Thoughts on ScienceOnline’09
I just returned from the ScienceOnline’09 conference in Raleigh, NC. It was one of the more unique conferences I’ve been too. There was just enough structure to it to prompt vigorous debate in a variety of topics covering science blogging, communication, and education. For someone new to science blogging, it was energizing to meet so many enthusiastic people dedicating to science communication and I left with a much broader outlook on what this whole thing is and what it can become.
The stand-out session for me was on using blogs as an educational tool in the classroom. This is a big deal for me one of the end goals of my career is to be an educator. We’ve done a great deal of incorporating blogs into the classroom and things like TiMIZ really engage the students. One of the ideas discussed that I really liked was maintaining a lecture notes blog where the students can post their notes and ask questions. I can see how this would be really useful for some of our larger lectures, where it may be difficult to engage every student in the classroom, and it provides great feedback to the lecturer on what points the students interpret as important. Other ideas involved online discussion forums, both public and private, or liveblogging field trips.
Kevin, from Deep Sea News and The Other 95%, along with Karen James from The Beagle Project Blog, Rick MacPherson from Malaria, Bedbugs, Sealice, and Sunsets, Talia Page from Space Cadet Girl, Vanessa Woods of Bonobo Handshake, the wonderful Anne-Marie from Pondering Pikaia, and Meredith Barrett from Lemur Health Conservation, led an excellent session about adventure blogging from remote places. While the discussion was good, the real gem was hearing everybody’s disaster – and not so disaster – stories.
The sessions on Sunday were also excellent. Kevin and GrrlScientist led a good discussion on nature blogging and how it differs from science blogging. Greg Laden from Greg Laden’s Blog, Rick, Karen, and Mark Powell from blogfish talked about censorship and blogging, especially as it pertains to the employer/employee relationship. I ended the conference by attending a discussion of science blogging networks, which I’m not sure are really necessary, but there were plenty of strong opinions from many angles.
You’ll notice tons of new links in the blogroll, all great people I met this weekend. Some highlights are:
- Blogfish – Mark Powell is a really thoughtful and insightful blogger on marine conservation and ocean issues, and he gave me tons of things to ponder over the next few days.
- Cephalopodcast – Invertebrate love from Jason Robertshaw.
- The Flying Trilobite – Glenden is an excellent artist with a pension for avian trilobites.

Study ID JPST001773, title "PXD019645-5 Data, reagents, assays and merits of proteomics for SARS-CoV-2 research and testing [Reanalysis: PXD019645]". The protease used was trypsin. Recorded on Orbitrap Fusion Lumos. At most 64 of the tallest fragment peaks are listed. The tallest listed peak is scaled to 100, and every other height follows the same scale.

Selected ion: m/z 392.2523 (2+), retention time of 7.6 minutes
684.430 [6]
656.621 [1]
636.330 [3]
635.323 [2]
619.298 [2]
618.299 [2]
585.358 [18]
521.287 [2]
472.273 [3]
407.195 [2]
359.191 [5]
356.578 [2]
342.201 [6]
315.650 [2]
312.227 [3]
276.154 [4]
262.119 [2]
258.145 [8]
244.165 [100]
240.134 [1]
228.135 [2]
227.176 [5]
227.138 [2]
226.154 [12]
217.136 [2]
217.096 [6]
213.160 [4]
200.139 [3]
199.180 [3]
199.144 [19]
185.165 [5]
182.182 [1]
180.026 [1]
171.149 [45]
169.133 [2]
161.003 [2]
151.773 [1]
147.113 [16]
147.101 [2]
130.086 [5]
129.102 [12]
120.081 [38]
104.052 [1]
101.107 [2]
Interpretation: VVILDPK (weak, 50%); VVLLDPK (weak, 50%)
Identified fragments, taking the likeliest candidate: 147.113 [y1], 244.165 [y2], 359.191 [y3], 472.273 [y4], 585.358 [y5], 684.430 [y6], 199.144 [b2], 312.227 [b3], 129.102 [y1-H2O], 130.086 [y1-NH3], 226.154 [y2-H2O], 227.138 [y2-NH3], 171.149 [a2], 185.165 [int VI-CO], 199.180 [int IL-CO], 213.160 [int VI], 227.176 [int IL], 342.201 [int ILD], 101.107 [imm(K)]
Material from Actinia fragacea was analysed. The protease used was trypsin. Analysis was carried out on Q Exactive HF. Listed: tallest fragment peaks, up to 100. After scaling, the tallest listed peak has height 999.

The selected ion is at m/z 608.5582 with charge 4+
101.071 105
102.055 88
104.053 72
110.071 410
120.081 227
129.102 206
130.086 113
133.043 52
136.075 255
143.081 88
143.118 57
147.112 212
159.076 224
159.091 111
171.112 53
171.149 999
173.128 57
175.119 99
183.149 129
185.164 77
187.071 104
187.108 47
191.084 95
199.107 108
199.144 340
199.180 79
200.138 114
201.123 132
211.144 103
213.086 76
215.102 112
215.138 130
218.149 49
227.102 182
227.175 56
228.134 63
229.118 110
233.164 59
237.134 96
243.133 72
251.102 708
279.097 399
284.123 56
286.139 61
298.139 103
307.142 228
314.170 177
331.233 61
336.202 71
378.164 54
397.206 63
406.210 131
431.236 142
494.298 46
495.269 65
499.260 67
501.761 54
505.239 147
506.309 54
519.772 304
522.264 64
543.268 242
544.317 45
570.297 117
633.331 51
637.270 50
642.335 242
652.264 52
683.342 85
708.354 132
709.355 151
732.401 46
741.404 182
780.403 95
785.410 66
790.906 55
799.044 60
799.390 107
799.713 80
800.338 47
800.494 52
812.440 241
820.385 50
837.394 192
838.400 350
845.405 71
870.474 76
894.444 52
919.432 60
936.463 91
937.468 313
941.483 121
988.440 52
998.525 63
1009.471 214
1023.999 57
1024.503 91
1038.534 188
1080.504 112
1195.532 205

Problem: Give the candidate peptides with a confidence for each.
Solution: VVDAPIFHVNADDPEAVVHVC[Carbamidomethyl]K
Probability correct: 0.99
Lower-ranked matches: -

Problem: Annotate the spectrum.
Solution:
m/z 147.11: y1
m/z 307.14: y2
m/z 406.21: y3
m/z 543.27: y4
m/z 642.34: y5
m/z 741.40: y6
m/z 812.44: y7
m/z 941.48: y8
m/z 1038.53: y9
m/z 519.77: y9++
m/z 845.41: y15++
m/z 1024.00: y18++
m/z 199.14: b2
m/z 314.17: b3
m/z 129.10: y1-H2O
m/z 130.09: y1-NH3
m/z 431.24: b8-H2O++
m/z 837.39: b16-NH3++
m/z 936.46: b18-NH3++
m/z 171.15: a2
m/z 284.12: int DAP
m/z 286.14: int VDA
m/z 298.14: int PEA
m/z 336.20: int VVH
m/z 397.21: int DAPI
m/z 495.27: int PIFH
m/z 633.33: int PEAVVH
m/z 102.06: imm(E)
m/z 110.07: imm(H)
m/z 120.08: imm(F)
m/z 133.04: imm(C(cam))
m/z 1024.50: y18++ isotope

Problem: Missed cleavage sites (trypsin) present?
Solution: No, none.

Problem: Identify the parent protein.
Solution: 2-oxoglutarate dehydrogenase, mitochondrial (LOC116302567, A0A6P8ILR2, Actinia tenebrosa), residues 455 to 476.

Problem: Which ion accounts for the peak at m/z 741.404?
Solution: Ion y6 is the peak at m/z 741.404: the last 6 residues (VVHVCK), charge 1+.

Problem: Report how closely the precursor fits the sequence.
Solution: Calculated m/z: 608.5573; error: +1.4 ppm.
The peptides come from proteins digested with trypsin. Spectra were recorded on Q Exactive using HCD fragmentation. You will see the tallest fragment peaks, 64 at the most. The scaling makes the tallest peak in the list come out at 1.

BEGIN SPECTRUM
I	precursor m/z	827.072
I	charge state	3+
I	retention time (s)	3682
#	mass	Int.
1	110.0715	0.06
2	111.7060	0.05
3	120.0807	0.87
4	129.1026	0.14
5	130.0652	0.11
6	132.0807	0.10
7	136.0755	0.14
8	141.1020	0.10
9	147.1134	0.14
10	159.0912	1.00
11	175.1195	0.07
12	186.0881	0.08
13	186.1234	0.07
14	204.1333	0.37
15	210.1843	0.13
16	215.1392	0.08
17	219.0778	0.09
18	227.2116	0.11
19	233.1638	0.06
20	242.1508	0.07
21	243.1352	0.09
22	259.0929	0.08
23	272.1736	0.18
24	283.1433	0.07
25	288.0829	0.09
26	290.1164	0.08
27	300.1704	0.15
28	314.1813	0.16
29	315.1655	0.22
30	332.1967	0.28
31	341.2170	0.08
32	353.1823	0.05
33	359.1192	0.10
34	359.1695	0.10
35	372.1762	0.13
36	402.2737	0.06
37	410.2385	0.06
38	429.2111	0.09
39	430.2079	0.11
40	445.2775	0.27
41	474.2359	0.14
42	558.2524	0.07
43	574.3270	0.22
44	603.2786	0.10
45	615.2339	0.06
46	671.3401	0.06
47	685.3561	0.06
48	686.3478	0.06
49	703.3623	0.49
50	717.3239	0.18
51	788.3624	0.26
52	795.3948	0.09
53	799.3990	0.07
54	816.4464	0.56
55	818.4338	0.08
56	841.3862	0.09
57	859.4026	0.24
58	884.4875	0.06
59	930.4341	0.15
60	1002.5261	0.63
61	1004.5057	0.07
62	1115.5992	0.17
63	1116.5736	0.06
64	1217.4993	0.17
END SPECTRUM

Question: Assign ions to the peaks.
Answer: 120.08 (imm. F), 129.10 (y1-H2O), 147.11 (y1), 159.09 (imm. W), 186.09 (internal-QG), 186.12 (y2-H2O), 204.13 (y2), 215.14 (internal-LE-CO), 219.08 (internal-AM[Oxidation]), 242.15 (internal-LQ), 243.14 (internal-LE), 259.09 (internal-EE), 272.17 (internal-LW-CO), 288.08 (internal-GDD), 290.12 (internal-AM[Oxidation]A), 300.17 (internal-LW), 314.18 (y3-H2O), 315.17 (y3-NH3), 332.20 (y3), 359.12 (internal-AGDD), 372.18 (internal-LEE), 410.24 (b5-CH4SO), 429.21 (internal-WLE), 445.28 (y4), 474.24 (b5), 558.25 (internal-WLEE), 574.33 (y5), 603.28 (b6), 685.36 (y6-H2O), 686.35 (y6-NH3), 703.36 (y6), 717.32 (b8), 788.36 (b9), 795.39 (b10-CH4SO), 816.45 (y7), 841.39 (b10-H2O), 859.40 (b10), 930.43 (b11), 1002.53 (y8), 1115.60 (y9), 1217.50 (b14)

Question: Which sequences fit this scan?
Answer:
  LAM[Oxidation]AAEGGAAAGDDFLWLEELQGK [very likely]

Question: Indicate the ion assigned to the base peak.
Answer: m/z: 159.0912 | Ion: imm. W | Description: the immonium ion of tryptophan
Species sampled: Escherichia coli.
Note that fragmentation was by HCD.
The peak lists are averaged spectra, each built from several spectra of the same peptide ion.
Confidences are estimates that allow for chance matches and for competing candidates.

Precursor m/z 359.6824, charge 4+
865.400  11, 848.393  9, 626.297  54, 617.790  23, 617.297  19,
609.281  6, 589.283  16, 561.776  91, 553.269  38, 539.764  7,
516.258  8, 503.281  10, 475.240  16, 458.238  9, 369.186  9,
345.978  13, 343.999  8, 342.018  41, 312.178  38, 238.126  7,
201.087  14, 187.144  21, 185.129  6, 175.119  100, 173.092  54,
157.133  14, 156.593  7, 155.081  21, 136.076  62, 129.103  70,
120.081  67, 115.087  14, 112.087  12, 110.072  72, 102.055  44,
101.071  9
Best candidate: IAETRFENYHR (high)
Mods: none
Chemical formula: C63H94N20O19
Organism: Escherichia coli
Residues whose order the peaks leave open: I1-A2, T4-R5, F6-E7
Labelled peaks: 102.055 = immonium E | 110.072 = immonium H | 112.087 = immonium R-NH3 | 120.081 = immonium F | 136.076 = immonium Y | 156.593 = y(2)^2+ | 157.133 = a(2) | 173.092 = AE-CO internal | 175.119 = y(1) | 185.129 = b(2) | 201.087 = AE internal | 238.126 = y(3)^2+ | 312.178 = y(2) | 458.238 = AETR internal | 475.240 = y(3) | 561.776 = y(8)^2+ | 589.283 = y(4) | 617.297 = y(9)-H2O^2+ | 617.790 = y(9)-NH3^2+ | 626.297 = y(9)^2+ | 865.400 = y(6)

- Malaria, Bedbugs, Sea Lice, and Sunsets – sure, it was quietly added to the sidebar several weeks ago, but a great blog deserves to be highlighted again.
- The Beagle Project Blog – lots of good stuff from Karen James, who’s working with the Beagle Project to build a replica of the HMS Beagle and sail it around the world.
- Deep Sea News has a new home and a new look.
Two sessions that got me thinking about the direction of my own blog were centered around transitions in your blog as your career progresses and whether or not to maintain anonymity (and how one goes about doing that). For me, I’m using this blog as a tool to create a track record of public outreach and education, and to voice my opinions on various marine, mycological, and mundane issues. Since I’m using it as a mechanism for career building, I see no reason to be anonymous (in this case that would actually be counter-productive).
I do, however, like the handle “Southern Fried Scientist” and I’ll continue using the moniker as my blog identity for two reasons. First, the Southern Fried Scientist is a character. He thinks like me, talks like me, and cares about the things I care about, but he’s only a part of everything I am, and there are things in my life that are not in his. The Southern Fried Scientist doesn’t talk about my personal life, my graduate program. He doesn’t complain about wrongs done to me. And – as much as possible when one’s passion and profession are so tightly intertwined – he doesn’t talk about his research and, although he will showcase student work that is online and intended to be publicly available, he does not talk about his students.
He does study deep sea and shallow water marine fungi, as do I.
The other reason I’m continuing to use my handle as my primary blog identity is much more mundane and pragmatic. Many of the discussion sessions came back to the same point – we need to manage the information about us that exists on the internet. Part of that management plan is controlling how people find this blog. I have no problem with everyone knowing who I am, but I don’t need every Google hit on my name to point back here.
I’m not going to go and dump all my personal information on the main page for anyone and everyone to see. I don’t feel that’s necessary. There are plenty of breadcrumbs scattered throughout this blog that it shouldn’t be too hard to figure out. Of course, you could always just ask.
Thanks to Bora for organizing an excellent conference.